China stresses rule of law in reform of age-old petitions system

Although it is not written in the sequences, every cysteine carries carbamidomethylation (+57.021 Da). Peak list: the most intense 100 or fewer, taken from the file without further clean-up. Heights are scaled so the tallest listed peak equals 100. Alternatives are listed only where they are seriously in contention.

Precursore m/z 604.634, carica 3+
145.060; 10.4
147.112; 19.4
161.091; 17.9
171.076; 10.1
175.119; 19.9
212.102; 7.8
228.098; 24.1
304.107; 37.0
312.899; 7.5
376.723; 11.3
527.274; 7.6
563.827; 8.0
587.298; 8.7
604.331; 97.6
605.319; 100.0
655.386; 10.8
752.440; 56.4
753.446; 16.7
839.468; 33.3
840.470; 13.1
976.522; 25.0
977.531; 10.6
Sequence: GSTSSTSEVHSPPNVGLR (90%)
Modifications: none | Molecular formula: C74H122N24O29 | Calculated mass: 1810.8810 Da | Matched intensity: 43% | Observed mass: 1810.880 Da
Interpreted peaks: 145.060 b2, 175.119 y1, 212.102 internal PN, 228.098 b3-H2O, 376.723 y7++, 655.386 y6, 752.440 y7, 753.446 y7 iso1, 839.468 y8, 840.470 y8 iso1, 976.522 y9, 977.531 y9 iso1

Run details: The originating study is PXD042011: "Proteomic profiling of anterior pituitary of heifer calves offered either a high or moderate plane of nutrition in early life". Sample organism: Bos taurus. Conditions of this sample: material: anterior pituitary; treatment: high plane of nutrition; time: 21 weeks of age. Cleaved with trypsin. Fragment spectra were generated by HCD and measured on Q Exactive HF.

BEIJING (Reuters) - China has issued new guidelines to strictly enforce the rule of law for those exercising an ancient tradition of seeking justice through petitions to higher authorities, as the central government tightens its grip on a system often marred by abuse. Petitioning in China dates back to imperial times, with the courts being seen as inaccessible by ordinary people, who often use the method to draw the attention of officials to local disputes, ranging from corruption to land grabs. Local and provincial officials often resort to threats and violence, however, to prevent dissatisfied complainants from approaching the higher levels of government. Government decision-making must become more transparent and solicit oversight from the public, say the new rules, issued on Tuesday, state news agency Xinhua reported. "Authorities will stick to lawful means to dissolve conflicts and disputes," it said. "Any malpractice that constrains the public from legal petitioning will be rectified and prohibited." At the same time, petitioners must not "leapfrog" their complaints to higher authorities, say the guidelines released by the central committee of the Communist Party of China and the State Council, or cabinet. Petitioners are frequently forced to go home or held in unlawful black jails, where they face beatings, starvation and sleep deprivation. (Reporting by Megha Rajagopalan; Editing by Clarence Fernandez)